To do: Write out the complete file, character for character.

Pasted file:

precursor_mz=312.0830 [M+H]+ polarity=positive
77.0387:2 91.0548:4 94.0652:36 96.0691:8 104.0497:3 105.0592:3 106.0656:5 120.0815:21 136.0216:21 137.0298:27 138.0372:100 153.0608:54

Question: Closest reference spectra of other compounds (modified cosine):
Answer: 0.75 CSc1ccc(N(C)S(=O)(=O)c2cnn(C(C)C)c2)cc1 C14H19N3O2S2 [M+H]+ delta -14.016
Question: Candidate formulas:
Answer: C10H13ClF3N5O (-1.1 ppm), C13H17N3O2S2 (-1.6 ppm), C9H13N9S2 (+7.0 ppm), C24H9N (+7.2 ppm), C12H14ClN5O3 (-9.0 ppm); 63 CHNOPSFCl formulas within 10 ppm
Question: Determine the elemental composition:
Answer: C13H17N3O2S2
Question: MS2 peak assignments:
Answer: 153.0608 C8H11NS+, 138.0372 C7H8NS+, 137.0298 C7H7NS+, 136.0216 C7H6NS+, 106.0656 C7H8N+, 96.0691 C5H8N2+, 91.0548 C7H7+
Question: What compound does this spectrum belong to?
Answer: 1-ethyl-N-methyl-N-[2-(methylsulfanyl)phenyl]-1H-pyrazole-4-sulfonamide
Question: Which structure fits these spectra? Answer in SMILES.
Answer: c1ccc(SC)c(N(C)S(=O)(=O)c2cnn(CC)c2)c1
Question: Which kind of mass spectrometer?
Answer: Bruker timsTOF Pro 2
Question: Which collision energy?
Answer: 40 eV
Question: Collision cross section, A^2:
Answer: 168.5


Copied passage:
precursor_mz=312.0830 [M+H]+ polarity=positive
77.0387:2 91.0548:4 94.0652:36 96.0691:8 104.0497:3 105.0592:3 106.0656:5 120.0815:21 136.0216:21 137.0298:27 138.0372:100 153.0608:54

Question: Closest reference spectra of other compounds (modified cosine):
Answer: 0.75 CSc1ccc(N(C)S(=O)(=O)c2cnn(C(C)C)c2)cc1 C14H19N3O2S2 [M+H]+ delta -14.016
Question: Candidate formulas:
Answer: C10H13ClF3N5O (-1.1 ppm), C13H17N3O2S2 (-1.6 ppm), C9H13N9S2 (+7.0 ppm), C24H9N (+7.2 ppm), C12H14ClN5O3 (-9.0 ppm); 63 CHNOPSFCl formulas within 10 ppm
Question: Determine the elemental composition:
Answer: C13H17N3O2S2
Question: MS2 peak assignments:
Answer: 153.0608 C8H11NS+, 138.0372 C7H8NS+, 137.0298 C7H7NS+, 136.0216 C7H6NS+, 106.0656 C7H8N+, 96.0691 C5H8N2+, 91.0548 C7H7+
Question: What compound does this spectrum belong to?
Answer: 1-ethyl-N-methyl-N-[2-(methylsulfanyl)phenyl]-1H-pyrazole-4-sulfonamide
Question: Which structure fits these spectra? Answer in SMILES.
Answer: c1ccc(SC)c(N(C)S(=O)(=O)c2cnn(CC)c2)c1
Question: Which kind of mass spectrometer?
Answer: Bruker timsTOF Pro 2
Question: Which collision energy?
Answer: 40 eV
Question: Collision cross section, A^2:
Answer: 168.5